raster, resample, kernel filter, filter, convolution, FIR, bartlett, blackman, box, gauss, hamming, hann, hermite, lanczos, sinc
r.resamp.filter [-n] input=name output=name filter=string[,string,...] [radius=float[,float,...]] [x_radius=float[,float,...]] [y_radius=float[,float,...]] [--overwrite] [--help] [--verbose] [--quiet] [--ui]
Allow output files to overwrite existing files
Print usage summary
Verbose module output
Quiet module output
Force launching GUI dialog
- input=nameÂ [required]
Name of input raster map
- output=nameÂ [required]
Name for output raster map
- filter=string[,string,...]Â [required]
Options: box, bartlett, gauss, normal, hermite, sinc, lanczos1, lanczos2, lanczos3, hann, hamming, blackman
Filter radius (horizontal)
Filter radius (vertical)
r.resamp.filter resamples an input raster, filtering the input with an analytic kernel. Each output cell is typically calculated based upon a small subset of the input cells, not the entire input. r.resamp.filter performs convolution (i.e. a weighted sum is calculated for every raster cell).
The module maps the input range to the width of the window function, so wider windows will be "sharper" (have a higher cut-off frequency), e.g. lanczos3 will be sharper than lanczos2.
r.resamp.filter implements FIR (finite impulse response) filtering. All of the functions are low-pass filters, as they are symmetric. See Wikipedia: Window function for examples of common window functions and their frequency responses.
A piecewise-continuous function defined by sampled data can be considered a mixture (sum) of the underlying signal and quantisation noise. The intent of a low pass filter is to discard the quantisation noise while retaining the signal. The cut-off frequency is normally chosen according to the sampling frequency, as the quantisation noise is dominated by the sampling frequency and its harmonics. In general, the cut-off frequency is inversely proportional to the width of the central "lobe" of the window function.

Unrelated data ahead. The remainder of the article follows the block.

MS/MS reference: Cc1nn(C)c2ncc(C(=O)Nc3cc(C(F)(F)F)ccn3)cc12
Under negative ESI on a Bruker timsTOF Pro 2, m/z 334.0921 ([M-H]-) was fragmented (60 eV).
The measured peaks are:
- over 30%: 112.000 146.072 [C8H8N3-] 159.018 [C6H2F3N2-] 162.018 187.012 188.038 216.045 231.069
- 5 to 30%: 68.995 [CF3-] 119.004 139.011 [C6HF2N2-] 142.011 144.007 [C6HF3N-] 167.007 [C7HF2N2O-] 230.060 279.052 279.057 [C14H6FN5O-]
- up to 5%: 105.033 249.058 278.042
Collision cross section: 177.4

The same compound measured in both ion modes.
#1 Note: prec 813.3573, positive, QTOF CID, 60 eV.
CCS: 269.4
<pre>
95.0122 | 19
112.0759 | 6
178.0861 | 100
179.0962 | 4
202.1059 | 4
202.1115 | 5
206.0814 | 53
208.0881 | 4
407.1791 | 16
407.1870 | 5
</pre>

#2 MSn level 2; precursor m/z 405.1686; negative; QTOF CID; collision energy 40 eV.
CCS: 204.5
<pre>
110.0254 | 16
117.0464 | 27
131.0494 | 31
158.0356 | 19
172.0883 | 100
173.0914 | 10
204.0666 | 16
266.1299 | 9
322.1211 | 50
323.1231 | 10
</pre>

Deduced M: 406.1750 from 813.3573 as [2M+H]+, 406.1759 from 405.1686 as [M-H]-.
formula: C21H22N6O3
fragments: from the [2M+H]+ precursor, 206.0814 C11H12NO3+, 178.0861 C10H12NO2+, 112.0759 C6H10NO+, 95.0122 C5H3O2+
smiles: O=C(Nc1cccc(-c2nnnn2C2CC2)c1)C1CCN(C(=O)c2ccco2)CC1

When using r.resamp.filter with a specific radius, a specific cut-off frequency regardless of the method is chosen. So while lanczos3 uses 3 times as large a window as lanczos1, the cut-off frequency remains the same. Effectively, the radius is "normalised".
All of the kernels specified by the filter parameter are multiplied together. Typical usage will use either a single kernel or an infinite kernel along with a finite window.
Resampling modules (r.resample, r.resamp.stats, r.resamp.interp, r.resamp.rst, r.resamp.filter) resample the map to match the current region settings.
When using a kernel which can have negative values (sinc, Lanczos), the -n flag should be used. Otherwise, extreme values can arise due to the total weight being close (or even equal) to zero.
Kernels with infinite extent (Gauss, normal, sinc, Hann, Hamming, Blackman) must be used in conjunction with a finite windowing function (box, Bartlett, Hermite, Lanczos).
The way that Lanczos filters are defined, the number of samples is supposed to be proportional to the order ("a" parameter), so lanczos3 should use 3 times as many samples (at the same sampling frequency, i.e. cover 3 times as large a time interval) as lanczos1 in order to get a similar frequency response (higher-order filters will fall off faster, but the frequency at which the fall-off starts should be the same). See Wikipedia: Lanczos-kernel.svg for an illustration. If both graphs were drawn on the same axes, they would have roughly the same shape, but the a=3 window would have a longer tail. By scaling the axes to the same width, the a=3 window has a narrower central lobe.
For longitude-latitude locations, the interpolation algorithm is based on degree fractions, not on the absolute distances between cell centers. Any attempt to implement the latter would violate the integrity of the interpolation method.
g.region, r.mfilter, r.resample, r.resamp.interp, r.resamp.rst, r.resamp.stats
Overview: Interpolation and Resampling in GRASS GIS
Available at: r.resamp.filter source code (history)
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